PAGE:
3. Theoretical Model This section describes a
relatively simply theoretical model that could account for the
reported phenomena. In order to retain the mathematical structure
of quantum theory almost intact, I shall exploit the ideas of
von Neumann (9) and Pauli (10), according to which the von
Neumann process number 1 (reduction of the wave packet) is
physically associated with the mental process of the
observer. Sarfatti Commentary Henry uses the traditional
Copenhagen interpretation. Is his identification of mental
process with collapse of the wave function stuck to that
interpretation? It would appear so because there is no collapse
in the manyworlds interpretation and also it is not in the Bohm
nonlocal hidden variable interpretation. If Stapp is right , his
idea provides a test of the
Copenhagen interpretation. My own idea is different. My
idea is stuck in the Bohm interpretation. It says that mental
process is beyond quantum mechanics and requires the very kind
of violation of the statistical predictions of orthodox quantum
mechanics that Stapp actually models for "intention" below. In
Bohm's picture, this violation is caused by a feedbackcontrol
loop between living matter and its quantum wave function. Dead
matter does not have this loop which is a kind of
nonlocal quantum "elanvital" or "the Ghost in the Machine" sort
of idea. The difference is that it is not a supernatural idea but
is part of "postmodern physics". It is interesting that two of
our most rigorousminded mathematical physicists should both be
inclined to favor an idea that is so contrary to our commonsense
idea of the nature of the physical world. Most physicists have,
I think, preferred to accept the commonsense idea that the world
of macroscopic material properties is factual: e.g., that the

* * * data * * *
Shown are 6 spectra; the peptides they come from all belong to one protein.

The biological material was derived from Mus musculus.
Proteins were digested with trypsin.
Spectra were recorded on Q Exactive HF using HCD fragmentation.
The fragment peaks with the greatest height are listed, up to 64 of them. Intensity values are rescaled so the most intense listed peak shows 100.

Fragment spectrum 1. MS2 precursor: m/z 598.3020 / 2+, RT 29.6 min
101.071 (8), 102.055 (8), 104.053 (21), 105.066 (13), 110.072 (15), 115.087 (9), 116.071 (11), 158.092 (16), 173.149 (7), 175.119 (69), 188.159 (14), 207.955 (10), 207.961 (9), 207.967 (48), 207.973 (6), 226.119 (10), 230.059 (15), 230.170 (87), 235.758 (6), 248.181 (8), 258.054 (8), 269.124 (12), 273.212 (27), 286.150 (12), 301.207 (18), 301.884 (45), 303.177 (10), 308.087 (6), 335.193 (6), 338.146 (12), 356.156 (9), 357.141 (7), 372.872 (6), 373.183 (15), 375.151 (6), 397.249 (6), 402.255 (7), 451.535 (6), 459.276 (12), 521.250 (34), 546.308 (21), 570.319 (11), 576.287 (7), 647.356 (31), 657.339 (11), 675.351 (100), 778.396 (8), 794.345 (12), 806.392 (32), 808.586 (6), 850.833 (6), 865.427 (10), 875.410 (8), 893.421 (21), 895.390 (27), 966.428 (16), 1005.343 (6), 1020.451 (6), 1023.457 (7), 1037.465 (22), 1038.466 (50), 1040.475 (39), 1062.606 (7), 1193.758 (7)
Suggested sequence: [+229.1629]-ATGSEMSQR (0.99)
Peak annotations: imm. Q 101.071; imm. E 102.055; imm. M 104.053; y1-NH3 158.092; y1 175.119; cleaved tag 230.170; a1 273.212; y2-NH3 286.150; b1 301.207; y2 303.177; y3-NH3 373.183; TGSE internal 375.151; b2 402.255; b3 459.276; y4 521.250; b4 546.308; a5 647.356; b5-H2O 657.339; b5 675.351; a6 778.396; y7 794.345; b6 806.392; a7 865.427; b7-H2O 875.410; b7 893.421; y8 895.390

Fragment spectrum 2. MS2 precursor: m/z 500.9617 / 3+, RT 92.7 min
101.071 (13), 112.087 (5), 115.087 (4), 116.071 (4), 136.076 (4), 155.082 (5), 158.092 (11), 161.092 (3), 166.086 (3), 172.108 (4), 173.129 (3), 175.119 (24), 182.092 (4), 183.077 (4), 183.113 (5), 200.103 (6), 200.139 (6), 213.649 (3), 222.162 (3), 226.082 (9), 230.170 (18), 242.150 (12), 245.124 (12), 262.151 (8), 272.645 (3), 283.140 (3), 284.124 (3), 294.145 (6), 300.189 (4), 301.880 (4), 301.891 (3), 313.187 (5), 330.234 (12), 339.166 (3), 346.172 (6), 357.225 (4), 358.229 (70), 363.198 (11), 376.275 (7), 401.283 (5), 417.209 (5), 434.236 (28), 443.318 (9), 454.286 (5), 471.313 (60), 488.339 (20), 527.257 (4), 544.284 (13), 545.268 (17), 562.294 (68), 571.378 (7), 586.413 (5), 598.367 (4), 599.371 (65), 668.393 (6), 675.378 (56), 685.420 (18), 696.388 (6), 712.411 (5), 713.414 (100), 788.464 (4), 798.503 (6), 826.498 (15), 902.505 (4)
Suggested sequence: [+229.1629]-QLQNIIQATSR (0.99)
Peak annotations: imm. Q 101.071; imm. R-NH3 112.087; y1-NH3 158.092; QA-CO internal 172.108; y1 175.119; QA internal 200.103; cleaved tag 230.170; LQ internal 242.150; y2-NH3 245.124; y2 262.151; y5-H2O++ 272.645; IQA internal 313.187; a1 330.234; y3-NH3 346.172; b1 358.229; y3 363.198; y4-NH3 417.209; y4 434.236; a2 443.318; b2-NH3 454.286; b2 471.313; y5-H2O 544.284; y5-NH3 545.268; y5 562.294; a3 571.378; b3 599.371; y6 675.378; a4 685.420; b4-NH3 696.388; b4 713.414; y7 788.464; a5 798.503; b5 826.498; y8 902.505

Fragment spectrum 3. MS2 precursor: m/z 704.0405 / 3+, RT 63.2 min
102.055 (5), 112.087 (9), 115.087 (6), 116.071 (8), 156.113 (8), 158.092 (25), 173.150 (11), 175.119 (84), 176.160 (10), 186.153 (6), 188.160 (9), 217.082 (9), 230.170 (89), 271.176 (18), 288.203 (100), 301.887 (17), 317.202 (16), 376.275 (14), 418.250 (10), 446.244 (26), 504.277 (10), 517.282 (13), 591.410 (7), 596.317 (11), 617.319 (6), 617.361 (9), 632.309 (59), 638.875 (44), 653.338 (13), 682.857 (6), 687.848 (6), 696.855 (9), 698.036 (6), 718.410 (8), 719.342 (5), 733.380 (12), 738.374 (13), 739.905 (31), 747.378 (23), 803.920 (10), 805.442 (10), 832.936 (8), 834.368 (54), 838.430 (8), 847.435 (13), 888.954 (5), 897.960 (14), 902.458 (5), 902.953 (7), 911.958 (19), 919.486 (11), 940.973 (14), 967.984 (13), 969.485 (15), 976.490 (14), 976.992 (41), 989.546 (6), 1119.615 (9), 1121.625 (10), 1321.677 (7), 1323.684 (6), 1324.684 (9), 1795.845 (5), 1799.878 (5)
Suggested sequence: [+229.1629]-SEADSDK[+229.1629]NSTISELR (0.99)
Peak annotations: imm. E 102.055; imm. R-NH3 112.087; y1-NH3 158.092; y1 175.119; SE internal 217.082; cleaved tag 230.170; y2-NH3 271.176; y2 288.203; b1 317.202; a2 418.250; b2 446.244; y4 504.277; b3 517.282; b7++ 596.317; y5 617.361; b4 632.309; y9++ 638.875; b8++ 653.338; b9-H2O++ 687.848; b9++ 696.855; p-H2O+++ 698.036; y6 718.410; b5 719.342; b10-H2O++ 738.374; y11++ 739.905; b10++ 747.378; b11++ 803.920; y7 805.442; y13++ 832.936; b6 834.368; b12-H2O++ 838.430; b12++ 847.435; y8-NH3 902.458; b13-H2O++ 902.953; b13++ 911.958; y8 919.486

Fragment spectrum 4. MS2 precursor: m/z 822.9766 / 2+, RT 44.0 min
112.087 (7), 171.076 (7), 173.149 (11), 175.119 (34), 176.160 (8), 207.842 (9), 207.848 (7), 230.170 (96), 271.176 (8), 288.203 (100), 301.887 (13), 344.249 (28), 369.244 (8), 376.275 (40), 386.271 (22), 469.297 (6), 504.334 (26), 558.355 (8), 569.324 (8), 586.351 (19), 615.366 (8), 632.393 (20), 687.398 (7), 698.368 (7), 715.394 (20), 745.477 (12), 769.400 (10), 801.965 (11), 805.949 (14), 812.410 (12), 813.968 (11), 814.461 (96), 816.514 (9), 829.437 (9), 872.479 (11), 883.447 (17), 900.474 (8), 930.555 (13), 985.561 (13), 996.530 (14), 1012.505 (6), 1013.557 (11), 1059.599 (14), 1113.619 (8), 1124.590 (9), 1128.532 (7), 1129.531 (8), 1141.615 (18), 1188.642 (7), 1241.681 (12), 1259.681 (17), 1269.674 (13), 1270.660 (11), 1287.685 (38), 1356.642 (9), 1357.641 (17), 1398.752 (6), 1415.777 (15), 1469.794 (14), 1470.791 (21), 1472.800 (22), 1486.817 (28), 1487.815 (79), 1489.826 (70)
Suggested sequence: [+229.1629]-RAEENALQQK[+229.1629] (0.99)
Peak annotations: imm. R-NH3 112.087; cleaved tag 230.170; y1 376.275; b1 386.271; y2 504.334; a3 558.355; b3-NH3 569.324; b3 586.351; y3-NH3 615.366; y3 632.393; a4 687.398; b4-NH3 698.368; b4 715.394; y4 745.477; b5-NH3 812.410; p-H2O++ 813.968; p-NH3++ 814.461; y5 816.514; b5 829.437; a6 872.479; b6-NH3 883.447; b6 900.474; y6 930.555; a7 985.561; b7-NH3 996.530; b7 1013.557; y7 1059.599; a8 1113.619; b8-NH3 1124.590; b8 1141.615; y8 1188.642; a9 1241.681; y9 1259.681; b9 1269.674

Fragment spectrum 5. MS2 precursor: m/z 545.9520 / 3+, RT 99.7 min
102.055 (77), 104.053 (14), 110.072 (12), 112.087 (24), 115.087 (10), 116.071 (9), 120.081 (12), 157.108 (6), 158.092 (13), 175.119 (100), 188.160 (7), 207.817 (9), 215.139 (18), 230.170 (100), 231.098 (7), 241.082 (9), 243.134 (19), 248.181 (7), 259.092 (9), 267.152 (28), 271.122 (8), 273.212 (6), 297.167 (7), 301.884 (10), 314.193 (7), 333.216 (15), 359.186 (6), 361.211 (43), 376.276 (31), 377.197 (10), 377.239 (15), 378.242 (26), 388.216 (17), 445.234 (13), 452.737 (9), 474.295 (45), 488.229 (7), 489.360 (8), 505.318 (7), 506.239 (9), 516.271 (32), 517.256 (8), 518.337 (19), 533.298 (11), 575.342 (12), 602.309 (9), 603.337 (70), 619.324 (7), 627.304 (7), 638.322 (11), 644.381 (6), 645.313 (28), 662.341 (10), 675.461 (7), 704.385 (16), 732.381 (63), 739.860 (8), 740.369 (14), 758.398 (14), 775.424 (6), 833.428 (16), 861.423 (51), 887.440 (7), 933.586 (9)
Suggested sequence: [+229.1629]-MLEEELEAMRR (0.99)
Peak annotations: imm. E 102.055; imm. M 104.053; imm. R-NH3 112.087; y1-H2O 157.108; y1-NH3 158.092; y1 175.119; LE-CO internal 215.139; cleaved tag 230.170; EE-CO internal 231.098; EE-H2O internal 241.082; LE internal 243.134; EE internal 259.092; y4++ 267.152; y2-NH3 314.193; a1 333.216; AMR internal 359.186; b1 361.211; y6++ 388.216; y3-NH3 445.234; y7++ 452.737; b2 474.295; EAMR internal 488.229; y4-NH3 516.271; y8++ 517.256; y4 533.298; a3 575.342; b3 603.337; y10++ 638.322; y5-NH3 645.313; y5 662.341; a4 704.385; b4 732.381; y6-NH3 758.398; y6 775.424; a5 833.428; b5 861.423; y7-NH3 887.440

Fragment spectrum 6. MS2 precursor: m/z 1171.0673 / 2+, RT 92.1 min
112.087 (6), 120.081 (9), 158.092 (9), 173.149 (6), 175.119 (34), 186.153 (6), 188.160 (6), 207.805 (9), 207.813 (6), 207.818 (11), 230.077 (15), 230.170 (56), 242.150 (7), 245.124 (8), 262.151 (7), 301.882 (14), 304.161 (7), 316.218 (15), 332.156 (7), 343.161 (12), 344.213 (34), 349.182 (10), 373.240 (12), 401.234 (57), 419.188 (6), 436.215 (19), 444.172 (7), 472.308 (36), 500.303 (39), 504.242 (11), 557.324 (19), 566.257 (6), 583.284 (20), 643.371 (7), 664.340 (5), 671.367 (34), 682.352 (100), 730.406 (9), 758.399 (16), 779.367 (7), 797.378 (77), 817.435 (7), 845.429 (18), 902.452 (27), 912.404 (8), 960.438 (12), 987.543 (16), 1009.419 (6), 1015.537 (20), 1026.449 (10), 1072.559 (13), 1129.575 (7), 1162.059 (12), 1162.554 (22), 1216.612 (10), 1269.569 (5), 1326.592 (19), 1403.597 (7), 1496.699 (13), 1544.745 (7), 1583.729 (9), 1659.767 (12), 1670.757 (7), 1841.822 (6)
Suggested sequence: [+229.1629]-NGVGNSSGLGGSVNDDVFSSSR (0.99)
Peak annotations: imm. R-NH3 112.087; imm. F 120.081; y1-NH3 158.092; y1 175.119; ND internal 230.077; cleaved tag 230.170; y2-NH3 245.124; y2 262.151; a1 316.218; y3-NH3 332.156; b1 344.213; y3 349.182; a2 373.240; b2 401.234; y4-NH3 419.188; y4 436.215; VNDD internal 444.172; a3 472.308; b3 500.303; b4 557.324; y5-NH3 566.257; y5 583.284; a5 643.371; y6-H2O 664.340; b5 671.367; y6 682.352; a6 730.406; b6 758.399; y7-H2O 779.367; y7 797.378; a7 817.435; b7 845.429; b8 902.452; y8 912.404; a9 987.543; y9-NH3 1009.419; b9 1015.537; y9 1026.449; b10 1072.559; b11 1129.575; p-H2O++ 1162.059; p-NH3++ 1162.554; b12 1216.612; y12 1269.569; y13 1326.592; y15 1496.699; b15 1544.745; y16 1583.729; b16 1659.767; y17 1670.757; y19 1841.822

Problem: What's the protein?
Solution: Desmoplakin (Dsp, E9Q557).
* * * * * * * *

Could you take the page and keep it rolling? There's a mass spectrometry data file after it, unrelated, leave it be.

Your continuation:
Geiger counter either fires or not fire independently of whether
any observer has witnessed it; and that the mark on the
photographic plate is either there or not there, whether or
not anyone observes it. Yet it is difficult to reconcile this
commonsense intuition with the mathematical formalism of quantum
theory. For there is in that mathematical representation no
natural breakpoint in the chain of events that leads from the
atomic event that initiates the chain to the eventual brain event
that corresponds to the resulting conscious experience. From
the perspective of the mathematical physicist any imposition of a
breakpoint at any purely physical level is arbitrary and awkward:
it breaks the close connection between mathematics and the
physical world in a way that is mathematically unnatural, and
that moreover lacks any empirical or scientific justification.
From a purely mathematical perspective it seems preferable
to trust more the uniformity of nature's link between mathematics
and the physical world than to inject, without any logical
reason, our notoriously fallible intuitions about the nature of
physical reality. Following, then, the mathematics, instead of
intuition, I shall adopt the assumption that the Schroedinger
equation holds uniformly in the physical world. That is, I shall
adopt the view that the physical universe, represented by the
quantum state of the universe, consists merely of a set of
tendencies that entail statistical links between mental
events. This point of view is, in fact, not incompatible with the
Copenhagen interpretation, which, although epistemological in
character rather than ontological,(11) rests on the central fact
that in science we deal, perforce, with connections between human
observations: the rest of science is a theoretical imagery whose
connection to reality must remain forever
uncertain.
According to this point of view, expressed however
in ontological terms, the various possibilities, in regard to the
detections of the radioactive decays, remain in a state of
"possibility", or "potentiality", even after the results are
recorded on magnetic tape, and the numbers are typed onto the sheets
of cardboard: no reduction of the wave packet occurs until some
pertinent mental event occurs. Adopting this
noncommonsense pointofview shifts the problem from that
of accounting for an influence of willful thoughts occurring at